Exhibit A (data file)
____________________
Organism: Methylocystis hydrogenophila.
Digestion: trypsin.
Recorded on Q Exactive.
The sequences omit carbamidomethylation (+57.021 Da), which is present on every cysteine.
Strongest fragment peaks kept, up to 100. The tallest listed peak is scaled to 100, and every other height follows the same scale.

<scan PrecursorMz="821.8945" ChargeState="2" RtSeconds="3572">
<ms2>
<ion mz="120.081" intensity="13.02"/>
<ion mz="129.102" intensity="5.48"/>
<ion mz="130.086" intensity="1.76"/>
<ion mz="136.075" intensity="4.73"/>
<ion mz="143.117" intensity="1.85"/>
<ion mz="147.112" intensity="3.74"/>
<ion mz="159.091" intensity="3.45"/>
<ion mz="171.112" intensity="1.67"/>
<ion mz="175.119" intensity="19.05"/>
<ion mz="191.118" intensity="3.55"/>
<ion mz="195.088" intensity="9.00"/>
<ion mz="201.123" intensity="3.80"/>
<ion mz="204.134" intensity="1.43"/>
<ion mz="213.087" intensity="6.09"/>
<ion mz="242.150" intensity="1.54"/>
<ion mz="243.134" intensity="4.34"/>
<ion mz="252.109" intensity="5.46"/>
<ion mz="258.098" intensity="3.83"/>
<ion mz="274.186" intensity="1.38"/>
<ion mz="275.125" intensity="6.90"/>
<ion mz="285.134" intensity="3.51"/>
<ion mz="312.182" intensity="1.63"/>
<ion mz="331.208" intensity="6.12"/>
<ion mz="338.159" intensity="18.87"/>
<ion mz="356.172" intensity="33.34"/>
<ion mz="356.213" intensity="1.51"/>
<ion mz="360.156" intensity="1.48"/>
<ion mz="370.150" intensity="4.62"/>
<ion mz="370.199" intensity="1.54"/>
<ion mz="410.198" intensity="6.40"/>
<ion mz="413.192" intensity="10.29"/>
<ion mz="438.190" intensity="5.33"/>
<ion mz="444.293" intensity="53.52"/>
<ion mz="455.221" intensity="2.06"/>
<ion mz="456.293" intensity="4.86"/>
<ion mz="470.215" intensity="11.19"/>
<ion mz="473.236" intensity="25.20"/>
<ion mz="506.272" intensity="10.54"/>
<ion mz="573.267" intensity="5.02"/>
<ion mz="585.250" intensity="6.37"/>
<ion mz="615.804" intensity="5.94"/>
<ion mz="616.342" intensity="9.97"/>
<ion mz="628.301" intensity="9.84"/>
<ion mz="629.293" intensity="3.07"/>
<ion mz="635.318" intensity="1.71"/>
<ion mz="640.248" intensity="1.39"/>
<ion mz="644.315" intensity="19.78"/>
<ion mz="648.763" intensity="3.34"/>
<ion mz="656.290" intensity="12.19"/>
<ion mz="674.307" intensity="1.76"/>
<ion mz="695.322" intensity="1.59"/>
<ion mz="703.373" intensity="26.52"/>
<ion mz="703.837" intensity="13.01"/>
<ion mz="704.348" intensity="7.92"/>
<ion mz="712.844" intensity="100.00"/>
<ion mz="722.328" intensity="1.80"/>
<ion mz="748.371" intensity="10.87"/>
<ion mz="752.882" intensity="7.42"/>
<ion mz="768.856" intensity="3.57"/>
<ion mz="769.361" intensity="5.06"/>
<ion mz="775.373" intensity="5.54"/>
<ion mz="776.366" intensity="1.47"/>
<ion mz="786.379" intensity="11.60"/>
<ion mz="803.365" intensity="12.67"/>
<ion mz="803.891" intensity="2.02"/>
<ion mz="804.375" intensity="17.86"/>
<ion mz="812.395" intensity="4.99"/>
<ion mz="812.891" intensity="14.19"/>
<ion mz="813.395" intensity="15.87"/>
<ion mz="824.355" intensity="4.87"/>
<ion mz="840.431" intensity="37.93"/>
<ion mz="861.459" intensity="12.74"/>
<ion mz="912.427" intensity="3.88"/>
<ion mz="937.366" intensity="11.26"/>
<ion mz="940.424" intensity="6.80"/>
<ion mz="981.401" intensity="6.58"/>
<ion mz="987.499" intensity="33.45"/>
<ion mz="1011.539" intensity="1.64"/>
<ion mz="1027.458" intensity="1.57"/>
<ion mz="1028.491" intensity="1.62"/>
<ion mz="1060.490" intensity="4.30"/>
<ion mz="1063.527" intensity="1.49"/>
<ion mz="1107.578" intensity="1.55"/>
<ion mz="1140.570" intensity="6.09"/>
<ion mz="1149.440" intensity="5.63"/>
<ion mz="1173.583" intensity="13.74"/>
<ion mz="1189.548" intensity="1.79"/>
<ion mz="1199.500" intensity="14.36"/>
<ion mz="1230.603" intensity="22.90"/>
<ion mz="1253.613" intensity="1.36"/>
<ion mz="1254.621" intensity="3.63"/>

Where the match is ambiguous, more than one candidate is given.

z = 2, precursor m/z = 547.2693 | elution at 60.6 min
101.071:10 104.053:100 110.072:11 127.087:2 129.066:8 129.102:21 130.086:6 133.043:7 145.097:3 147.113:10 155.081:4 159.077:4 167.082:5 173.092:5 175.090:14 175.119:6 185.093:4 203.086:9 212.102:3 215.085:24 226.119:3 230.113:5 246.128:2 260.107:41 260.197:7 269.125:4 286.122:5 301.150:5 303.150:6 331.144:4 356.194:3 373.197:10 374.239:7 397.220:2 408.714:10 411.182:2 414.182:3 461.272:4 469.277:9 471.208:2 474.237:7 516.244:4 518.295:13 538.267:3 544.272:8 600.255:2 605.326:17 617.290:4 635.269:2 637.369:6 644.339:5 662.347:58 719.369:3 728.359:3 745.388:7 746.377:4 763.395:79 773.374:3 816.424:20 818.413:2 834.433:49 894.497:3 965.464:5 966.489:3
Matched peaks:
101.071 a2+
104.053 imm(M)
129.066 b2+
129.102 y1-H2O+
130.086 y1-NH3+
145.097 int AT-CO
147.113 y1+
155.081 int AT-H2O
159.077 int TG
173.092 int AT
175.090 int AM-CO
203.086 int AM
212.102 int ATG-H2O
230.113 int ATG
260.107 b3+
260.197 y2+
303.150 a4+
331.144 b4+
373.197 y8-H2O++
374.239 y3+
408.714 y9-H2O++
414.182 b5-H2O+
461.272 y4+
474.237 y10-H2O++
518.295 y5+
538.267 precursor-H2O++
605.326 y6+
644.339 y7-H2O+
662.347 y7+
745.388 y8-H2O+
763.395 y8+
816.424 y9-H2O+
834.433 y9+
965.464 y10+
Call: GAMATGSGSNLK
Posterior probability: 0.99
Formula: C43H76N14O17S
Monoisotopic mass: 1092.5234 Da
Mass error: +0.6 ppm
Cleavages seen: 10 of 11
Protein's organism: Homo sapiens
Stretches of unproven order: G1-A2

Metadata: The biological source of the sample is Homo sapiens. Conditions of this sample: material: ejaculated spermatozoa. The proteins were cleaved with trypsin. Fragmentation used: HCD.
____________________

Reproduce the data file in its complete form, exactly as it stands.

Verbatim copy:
Organism: Methylocystis hydrogenophila.
Digestion: trypsin.
Recorded on Q Exactive.
The sequences omit carbamidomethylation (+57.021 Da), which is present on every cysteine.
Strongest fragment peaks kept, up to 100. The tallest listed peak is scaled to 100, and every other height follows the same scale.

<scan PrecursorMz="821.8945" ChargeState="2" RtSeconds="3572">
<ms2>
<ion mz="120.081" intensity="13.02"/>
<ion mz="129.102" intensity="5.48"/>
<ion mz="130.086" intensity="1.76"/>
<ion mz="136.075" intensity="4.73"/>
<ion mz="143.117" intensity="1.85"/>
<ion mz="147.112" intensity="3.74"/>
<ion mz="159.091" intensity="3.45"/>
<ion mz="171.112" intensity="1.67"/>
<ion mz="175.119" intensity="19.05"/>
<ion mz="191.118" intensity="3.55"/>
<ion mz="195.088" intensity="9.00"/>
<ion mz="201.123" intensity="3.80"/>
<ion mz="204.134" intensity="1.43"/>
<ion mz="213.087" intensity="6.09"/>
<ion mz="242.150" intensity="1.54"/>
<ion mz="243.134" intensity="4.34"/>
<ion mz="252.109" intensity="5.46"/>
<ion mz="258.098" intensity="3.83"/>
<ion mz="274.186" intensity="1.38"/>
<ion mz="275.125" intensity="6.90"/>
<ion mz="285.134" intensity="3.51"/>
<ion mz="312.182" intensity="1.63"/>
<ion mz="331.208" intensity="6.12"/>
<ion mz="338.159" intensity="18.87"/>
<ion mz="356.172" intensity="33.34"/>
<ion mz="356.213" intensity="1.51"/>
<ion mz="360.156" intensity="1.48"/>
<ion mz="370.150" intensity="4.62"/>
<ion mz="370.199" intensity="1.54"/>
<ion mz="410.198" intensity="6.40"/>
<ion mz="413.192" intensity="10.29"/>
<ion mz="438.190" intensity="5.33"/>
<ion mz="444.293" intensity="53.52"/>
<ion mz="455.221" intensity="2.06"/>
<ion mz="456.293" intensity="4.86"/>
<ion mz="470.215" intensity="11.19"/>
<ion mz="473.236" intensity="25.20"/>
<ion mz="506.272" intensity="10.54"/>
<ion mz="573.267" intensity="5.02"/>
<ion mz="585.250" intensity="6.37"/>
<ion mz="615.804" intensity="5.94"/>
<ion mz="616.342" intensity="9.97"/>
<ion mz="628.301" intensity="9.84"/>
<ion mz="629.293" intensity="3.07"/>
<ion mz="635.318" intensity="1.71"/>
<ion mz="640.248" intensity="1.39"/>
<ion mz="644.315" intensity="19.78"/>
<ion mz="648.763" intensity="3.34"/>
<ion mz="656.290" intensity="12.19"/>
<ion mz="674.307" intensity="1.76"/>
<ion mz="695.322" intensity="1.59"/>
<ion mz="703.373" intensity="26.52"/>
<ion mz="703.837" intensity="13.01"/>
<ion mz="704.348" intensity="7.92"/>
<ion mz="712.844" intensity="100.00"/>
<ion mz="722.328" intensity="1.80"/>
<ion mz="748.371" intensity="10.87"/>
<ion mz="752.882" intensity="7.42"/>
<ion mz="768.856" intensity="3.57"/>
<ion mz="769.361" intensity="5.06"/>
<ion mz="775.373" intensity="5.54"/>
<ion mz="776.366" intensity="1.47"/>
<ion mz="786.379" intensity="11.60"/>
<ion mz="803.365" intensity="12.67"/>
<ion mz="803.891" intensity="2.02"/>
<ion mz="804.375" intensity="17.86"/>
<ion mz="812.395" intensity="4.99"/>
<ion mz="812.891" intensity="14.19"/>
<ion mz="813.395" intensity="15.87"/>
<ion mz="824.355" intensity="4.87"/>
<ion mz="840.431" intensity="37.93"/>
<ion mz="861.459" intensity="12.74"/>
<ion mz="912.427" intensity="3.88"/>
<ion mz="937.366" intensity="11.26"/>
<ion mz="940.424" intensity="6.80"/>
<ion mz="981.401" intensity="6.58"/>
<ion mz="987.499" intensity="33.45"/>
<ion mz="1011.539" intensity="1.64"/>
<ion mz="1027.458" intensity="1.57"/>
<ion mz="1028.491" intensity="1.62"/>
<ion mz="1060.490" intensity="4.30"/>
<ion mz="1063.527" intensity="1.49"/>
<ion mz="1107.578" intensity="1.55"/>
<ion mz="1140.570" intensity="6.09"/>
<ion mz="1149.440" intensity="5.63"/>
<ion mz="1173.583" intensity="13.74"/>
<ion mz="1189.548" intensity="1.79"/>
<ion mz="1199.500" intensity="14.36"/>
<ion mz="1230.603" intensity="22.90"/>
<ion mz="1253.613" intensity="1.36"/>
<ion mz="1254.621" intensity="3.63"/>

Where the match is ambiguous, more than one candidate is given.

z = 2, precursor m/z = 547.2693 | elution at 60.6 min
101.071:10 104.053:100 110.072:11 127.087:2 129.066:8 129.102:21 130.086:6 133.043:7 145.097:3 147.113:10 155.081:4 159.077:4 167.082:5 173.092:5 175.090:14 175.119:6 185.093:4 203.086:9 212.102:3 215.085:24 226.119:3 230.113:5 246.128:2 260.107:41 260.197:7 269.125:4 286.122:5 301.150:5 303.150:6 331.144:4 356.194:3 373.197:10 374.239:7 397.220:2 408.714:10 411.182:2 414.182:3 461.272:4 469.277:9 471.208:2 474.237:7 516.244:4 518.295:13 538.267:3 544.272:8 600.255:2 605.326:17 617.290:4 635.269:2 637.369:6 644.339:5 662.347:58 719.369:3 728.359:3 745.388:7 746.377:4 763.395:79 773.374:3 816.424:20 818.413:2 834.433:49 894.497:3 965.464:5 966.489:3
Matched peaks:
101.071 a2+
104.053 imm(M)
129.066 b2+
129.102 y1-H2O+
130.086 y1-NH3+
145.097 int AT-CO
147.113 y1+
155.081 int AT-H2O
159.077 int TG
173.092 int AT
175.090 int AM-CO
203.086 int AM
212.102 int ATG-H2O
230.113 int ATG
260.107 b3+
260.197 y2+
303.150 a4+
331.144 b4+
373.197 y8-H2O++
374.239 y3+
408.714 y9-H2O++
414.182 b5-H2O+
461.272 y4+
474.237 y10-H2O++
518.295 y5+
538.267 precursor-H2O++
605.326 y6+
644.339 y7-H2O+
662.347 y7+
745.388 y8-H2O+
763.395 y8+
816.424 y9-H2O+
834.433 y9+
965.464 y10+
Call: GAMATGSGSNLK
Posterior probability: 0.99
Formula: C43H76N14O17S
Monoisotopic mass: 1092.5234 Da
Mass error: +0.6 ppm
Cleavages seen: 10 of 11
Protein's organism: Homo sapiens
Stretches of unproven order: G1-A2

Metadata: The biological source of the sample is Homo sapiens. Conditions of this sample: material: ejaculated spermatozoa. The proteins were cleaved with trypsin. Fragmentation used: HCD.